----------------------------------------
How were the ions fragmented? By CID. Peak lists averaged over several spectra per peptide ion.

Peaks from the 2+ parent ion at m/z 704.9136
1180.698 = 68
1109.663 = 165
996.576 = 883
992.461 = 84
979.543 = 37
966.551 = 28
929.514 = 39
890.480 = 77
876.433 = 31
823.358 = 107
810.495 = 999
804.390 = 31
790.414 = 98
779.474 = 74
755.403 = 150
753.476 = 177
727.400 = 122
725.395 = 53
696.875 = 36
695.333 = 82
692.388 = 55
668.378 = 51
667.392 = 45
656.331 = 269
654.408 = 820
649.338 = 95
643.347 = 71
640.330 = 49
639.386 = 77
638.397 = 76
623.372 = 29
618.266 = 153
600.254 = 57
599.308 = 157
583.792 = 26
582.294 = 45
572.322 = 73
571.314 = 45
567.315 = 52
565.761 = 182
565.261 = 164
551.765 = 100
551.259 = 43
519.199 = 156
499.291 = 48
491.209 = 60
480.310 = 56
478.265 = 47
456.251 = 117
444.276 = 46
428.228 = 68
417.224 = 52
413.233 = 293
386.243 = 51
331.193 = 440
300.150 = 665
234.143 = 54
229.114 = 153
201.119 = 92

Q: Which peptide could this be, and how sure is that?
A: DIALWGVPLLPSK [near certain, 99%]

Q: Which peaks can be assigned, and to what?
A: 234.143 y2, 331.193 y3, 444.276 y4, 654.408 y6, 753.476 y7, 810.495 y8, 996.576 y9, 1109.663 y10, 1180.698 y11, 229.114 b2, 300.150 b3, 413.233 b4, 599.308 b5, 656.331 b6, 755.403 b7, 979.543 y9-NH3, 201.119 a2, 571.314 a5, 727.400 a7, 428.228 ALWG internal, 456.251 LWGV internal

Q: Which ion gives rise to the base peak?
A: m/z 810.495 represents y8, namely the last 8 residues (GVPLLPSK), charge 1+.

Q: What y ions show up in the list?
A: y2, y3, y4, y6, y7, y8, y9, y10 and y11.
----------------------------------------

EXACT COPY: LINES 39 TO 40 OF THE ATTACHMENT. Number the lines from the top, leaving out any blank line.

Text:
572.322 = 73
571.314 = 45